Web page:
Recent graduates may find themselves a bit overwhelmed when navigating the teacher job market for the first time. While it is easy to be enticed by districts or schools that advertise high salaries, the wise job seeker will weigh numerous factors when considering competing employment offers. Many of these considerations revolve around the employer's benefits package.
Much is made of the importance of job fair preparation, and rightfully so. Job fair prep is critical, but it is not the end goal. The preparation is the behind the scenes work, intended to set you up for a successful recruitment experience. Recruiters are constantly evaluating during job fairs. Here's what they do (and don't) want to see:
We tend to gravitate towards fun-loving people! The old adage, "Laugh and the whole world laughs with you, cry and you cry alone", is a nice way to remind ourselves of the power of laughter. To be successful, we need to go beyond fun and consciously build an environment that stimulates our professional growth.
I understand the First Amendment and it is clear with regards to a person's right to free speech, but I guarantee you that our Founding Fathers never could have imagined what we are dealing with today in schools across the country. So, the next time you are about to post something on Social Media, make sure that it is RATED "R" before you post it.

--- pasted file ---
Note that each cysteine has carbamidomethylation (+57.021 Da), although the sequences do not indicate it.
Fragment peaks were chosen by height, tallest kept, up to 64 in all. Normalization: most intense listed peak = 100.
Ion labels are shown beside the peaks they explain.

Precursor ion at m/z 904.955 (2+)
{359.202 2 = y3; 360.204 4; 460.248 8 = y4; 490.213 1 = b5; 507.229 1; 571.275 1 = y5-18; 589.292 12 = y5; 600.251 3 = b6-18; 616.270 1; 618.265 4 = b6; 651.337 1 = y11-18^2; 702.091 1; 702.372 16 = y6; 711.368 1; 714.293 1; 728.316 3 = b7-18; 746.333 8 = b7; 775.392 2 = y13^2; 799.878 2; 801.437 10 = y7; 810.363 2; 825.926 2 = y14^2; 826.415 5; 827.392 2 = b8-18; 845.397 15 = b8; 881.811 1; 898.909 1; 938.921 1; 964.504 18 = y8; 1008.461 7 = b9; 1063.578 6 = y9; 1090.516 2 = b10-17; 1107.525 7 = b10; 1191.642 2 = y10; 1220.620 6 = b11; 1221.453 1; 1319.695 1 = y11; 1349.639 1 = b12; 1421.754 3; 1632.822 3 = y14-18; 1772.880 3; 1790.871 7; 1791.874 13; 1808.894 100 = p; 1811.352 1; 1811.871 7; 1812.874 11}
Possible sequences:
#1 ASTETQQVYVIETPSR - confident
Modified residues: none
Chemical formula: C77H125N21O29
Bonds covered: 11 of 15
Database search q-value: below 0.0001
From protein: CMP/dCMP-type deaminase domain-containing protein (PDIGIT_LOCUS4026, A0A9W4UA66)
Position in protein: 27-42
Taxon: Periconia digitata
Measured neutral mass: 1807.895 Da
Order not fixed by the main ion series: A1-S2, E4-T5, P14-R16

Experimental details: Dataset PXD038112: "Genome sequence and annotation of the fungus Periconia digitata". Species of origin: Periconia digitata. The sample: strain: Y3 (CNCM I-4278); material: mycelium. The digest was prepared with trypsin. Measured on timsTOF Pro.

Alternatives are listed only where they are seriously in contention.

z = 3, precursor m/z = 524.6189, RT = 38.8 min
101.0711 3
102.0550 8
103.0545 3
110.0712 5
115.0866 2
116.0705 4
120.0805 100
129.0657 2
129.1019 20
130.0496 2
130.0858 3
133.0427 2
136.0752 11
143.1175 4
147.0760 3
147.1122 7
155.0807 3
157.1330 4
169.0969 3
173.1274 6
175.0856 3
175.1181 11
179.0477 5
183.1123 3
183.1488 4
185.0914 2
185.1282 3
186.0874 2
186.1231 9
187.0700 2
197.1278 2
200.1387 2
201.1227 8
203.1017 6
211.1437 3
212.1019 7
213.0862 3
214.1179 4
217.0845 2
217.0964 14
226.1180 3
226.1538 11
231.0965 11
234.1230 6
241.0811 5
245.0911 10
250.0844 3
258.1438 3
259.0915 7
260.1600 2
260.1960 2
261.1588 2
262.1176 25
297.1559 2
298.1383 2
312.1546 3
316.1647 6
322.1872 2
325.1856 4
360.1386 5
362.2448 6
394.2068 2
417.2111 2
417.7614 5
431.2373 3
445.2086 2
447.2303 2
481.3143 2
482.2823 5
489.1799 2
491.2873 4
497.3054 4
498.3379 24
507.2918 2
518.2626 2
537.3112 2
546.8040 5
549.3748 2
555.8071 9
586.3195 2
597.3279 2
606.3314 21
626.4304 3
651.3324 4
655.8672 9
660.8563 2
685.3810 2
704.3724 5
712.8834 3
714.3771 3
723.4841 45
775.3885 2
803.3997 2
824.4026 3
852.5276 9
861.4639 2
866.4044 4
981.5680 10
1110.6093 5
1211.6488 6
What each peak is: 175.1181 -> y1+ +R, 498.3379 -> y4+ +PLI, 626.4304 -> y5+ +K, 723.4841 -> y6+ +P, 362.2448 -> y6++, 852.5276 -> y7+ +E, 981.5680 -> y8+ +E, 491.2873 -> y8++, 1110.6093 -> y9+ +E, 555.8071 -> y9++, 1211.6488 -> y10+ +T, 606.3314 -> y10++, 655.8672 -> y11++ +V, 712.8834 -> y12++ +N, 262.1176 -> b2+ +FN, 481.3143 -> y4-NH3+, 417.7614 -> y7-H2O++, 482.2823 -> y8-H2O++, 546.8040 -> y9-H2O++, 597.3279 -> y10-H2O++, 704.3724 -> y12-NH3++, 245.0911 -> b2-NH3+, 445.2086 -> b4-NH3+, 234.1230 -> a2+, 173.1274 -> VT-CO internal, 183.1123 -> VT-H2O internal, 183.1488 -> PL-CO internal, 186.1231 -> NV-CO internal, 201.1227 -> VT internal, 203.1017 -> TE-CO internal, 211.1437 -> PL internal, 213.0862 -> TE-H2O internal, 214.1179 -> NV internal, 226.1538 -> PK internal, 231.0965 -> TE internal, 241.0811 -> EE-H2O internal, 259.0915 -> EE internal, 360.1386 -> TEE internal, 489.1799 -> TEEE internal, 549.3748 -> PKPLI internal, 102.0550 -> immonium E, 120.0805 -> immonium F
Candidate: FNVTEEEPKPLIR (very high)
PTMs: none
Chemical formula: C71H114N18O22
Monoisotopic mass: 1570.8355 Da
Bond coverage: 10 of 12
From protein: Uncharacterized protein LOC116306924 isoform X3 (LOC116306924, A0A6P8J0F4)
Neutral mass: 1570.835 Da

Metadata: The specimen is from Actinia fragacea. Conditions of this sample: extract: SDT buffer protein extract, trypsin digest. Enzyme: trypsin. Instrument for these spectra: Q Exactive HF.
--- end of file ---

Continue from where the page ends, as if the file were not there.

Student loan payment reduction options can be confusing to navigate and may not work for everyone. You may want to consider working with an expert in the profession.
Discovering new things about yourself as you explore and learn about a new culture can be staggering and remarkable. Make the commitment to enter in as a learner and expect amazing things to happen as you grow in perspective.
You have signed a contract with an international school and the excitement and anticipation is rising; along with some nervousness. The questions start running through your mind, "What was I thinking? How long am I going to be gone? What do I need to pack? Can I get Reese Peanut Butter Cups over there?" Let me set your mind at ease. Many people have gone before you and have survived and even thrived, some even staying on for several years.
One of the most amazing joys in teaching overseas is the international classroom. More often than not, an international educator will say they have learned far more from their students than what they have taught them. This rich diversity of nations, languages and cultures, as well as the varied experiences of the students, creates a whole new culture within the classroom.
International schools have been around for well over 100 years, initially providing education in the native language and curriculum for children whose parents worked as diplomats. Today, according ICEF (International Consultants for Education and Fairs) there are over 12,000 international schools in operation around the world. The types of international schools are numerous and varied; each one representing a different demographic of students, curriculum, leadership and financing.
With the current teacher crisis, chances are likely you could not only receive one teaching contract, but you could potentially receive more than one offer. Consequently, there are certain things to keep in mind when considering and ultimately, accepting a teaching position.